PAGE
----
• Mon. May 23rd, 2022

Who is a 21st-century African woman; The smart money woman, book review.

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“Honestly, you need to get a man. You need someone to support you. All this independent nonsense you are doing is what will get you in trouble.”
Have we not heard or uttered these words in our lifetime?

Introduction. The Smart Money Woman Book.

I recently came across a book that I firmly believe every woman, across all ages, should have stacked in their library, and if hardcopies are not your front, then you should at least have it in your phone. Arese Ugwu, is a woman who knows no barricades when it comes to tackling issues surrounding money. She is a finance guru having established a finance platform (smartmoneyafrica.org) for millennials with the aim of educating the youth on how to not only get money but how to also keep and grow it. Arese is also the renowned author of The Smart Money Woman, a book that has revolutionized how women perceive wealth. Ugwu cleverly narrates the story of a Nigerian woman named Zuri while incorporating real-life events that we encounter daily. In relation, we follow Zuri throughout her financial freedom journey and pick up critical financial lessons along the way.

‘The Smart Money Woman’ Book Review.

Out of all the characters in her book, I am fascinated with three women. Their beliefs and attitudes towards money are disturbing. One particular character, Ladun, firmly believes that a woman should not have to work when they are married; the husband should solely provide for the family. She also does not believe in the culture of saving for a rainy day because money-related issues are not of her concern. She is fully dependent on her husband and remains completely clueless on financial matters. As the book climaxes, we see Ladun’s family losing their source of financial stability. After that grim event, Ladun is forced to start thinking about how she will support her children. She is at a crossroads as to whether she should seek employment or start a business.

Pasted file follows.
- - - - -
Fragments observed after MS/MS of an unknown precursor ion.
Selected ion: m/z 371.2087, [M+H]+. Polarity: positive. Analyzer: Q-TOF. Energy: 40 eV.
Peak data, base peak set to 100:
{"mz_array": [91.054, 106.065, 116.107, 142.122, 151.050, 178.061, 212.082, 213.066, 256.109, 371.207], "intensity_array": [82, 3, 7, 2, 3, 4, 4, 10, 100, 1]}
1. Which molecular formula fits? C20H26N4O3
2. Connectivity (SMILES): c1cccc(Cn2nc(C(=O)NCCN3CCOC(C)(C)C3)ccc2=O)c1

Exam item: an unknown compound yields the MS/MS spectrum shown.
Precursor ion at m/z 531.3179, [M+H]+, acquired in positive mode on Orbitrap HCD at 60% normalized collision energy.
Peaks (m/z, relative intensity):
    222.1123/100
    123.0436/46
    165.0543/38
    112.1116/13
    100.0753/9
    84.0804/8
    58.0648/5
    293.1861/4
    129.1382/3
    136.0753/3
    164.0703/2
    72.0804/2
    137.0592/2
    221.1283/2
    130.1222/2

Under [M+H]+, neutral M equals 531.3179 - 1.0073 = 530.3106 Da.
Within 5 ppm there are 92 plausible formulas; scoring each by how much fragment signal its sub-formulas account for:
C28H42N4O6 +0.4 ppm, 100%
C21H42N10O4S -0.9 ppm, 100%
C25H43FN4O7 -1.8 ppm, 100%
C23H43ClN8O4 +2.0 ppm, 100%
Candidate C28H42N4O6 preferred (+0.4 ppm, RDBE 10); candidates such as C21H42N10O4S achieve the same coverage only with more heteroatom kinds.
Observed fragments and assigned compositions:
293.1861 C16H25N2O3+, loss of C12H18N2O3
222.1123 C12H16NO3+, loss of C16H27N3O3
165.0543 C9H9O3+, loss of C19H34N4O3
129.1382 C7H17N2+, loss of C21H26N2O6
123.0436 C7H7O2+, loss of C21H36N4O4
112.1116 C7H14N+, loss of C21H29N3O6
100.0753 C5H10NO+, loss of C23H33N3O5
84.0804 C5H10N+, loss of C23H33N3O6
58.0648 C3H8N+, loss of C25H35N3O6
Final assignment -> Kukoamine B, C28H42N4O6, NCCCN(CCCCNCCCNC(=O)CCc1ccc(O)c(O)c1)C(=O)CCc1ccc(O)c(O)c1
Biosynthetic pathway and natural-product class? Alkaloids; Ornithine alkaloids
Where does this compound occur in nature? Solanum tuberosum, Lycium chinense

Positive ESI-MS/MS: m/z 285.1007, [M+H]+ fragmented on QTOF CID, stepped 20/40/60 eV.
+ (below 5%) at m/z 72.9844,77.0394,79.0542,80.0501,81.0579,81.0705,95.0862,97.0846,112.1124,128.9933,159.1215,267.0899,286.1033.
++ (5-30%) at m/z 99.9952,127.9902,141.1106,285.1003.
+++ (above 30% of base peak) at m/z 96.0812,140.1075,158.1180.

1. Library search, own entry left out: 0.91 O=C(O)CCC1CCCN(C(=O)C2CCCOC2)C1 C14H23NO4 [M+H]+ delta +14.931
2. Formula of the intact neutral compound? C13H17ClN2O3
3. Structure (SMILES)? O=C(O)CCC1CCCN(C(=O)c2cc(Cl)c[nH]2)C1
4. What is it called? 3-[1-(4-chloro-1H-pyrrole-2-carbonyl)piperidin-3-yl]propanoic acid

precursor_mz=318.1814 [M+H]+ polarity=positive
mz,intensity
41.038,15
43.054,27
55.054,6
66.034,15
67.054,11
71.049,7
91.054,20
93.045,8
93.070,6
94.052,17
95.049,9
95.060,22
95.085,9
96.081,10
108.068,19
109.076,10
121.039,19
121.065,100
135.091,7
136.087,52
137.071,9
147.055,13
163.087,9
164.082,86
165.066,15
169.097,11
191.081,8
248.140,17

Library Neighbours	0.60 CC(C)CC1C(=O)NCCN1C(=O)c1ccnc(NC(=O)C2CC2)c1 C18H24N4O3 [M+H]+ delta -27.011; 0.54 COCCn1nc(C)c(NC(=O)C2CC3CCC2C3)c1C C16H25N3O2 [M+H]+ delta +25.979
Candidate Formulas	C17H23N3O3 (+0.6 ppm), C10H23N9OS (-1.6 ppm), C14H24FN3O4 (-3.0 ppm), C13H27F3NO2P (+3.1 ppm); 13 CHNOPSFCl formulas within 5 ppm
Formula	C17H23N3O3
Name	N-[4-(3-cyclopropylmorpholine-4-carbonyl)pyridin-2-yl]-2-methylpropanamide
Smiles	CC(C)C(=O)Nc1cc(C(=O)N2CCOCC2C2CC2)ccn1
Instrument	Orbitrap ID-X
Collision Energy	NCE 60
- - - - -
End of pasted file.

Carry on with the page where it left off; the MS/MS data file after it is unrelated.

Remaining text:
Adesuwa is the breadwinner of her family. Her husband is constantly trying to erect a business but to no avail. Adesuwa pays all the bills while supporting her husband’s entrepreneurial pursuits and his family. Despite all this, Adesuwa has to pretend that her husband provides for her in order to salvage his reputation and ego. In the end, the husband empties their joint bank account and elopes with his younger lover.
Zuri, our prism to the modern African woman world, is a real estate genius with an impressive salary. She lives a posh life yet she finds herself in a financial bind when she realizes she is in huge debt. It is as if she owes everyone money all at once.

The question is, how many women out there are Laduns, Adesuwas, and Zuris? How many women sit down to look over their financial books and arrange meetings with financial advisors to improve their financial status? How many women still think that money issues are a man’s migraine and that financial freedom entails marrying a wealthy man? How many women are afraid to show their financial prowess and invest in it because they fear to cast a shadow on their partners?
Settle your debts, make a budget, cut down costs, save and invest. I am not saying that you should not spoil yourself along the way; budgeted splurges are your reward for killing it at work every day.

The twenty-first-century woman is not just a woman who can pay her bill at a restaurant, the twenty-first-century woman knows how to get, keep and grow her money.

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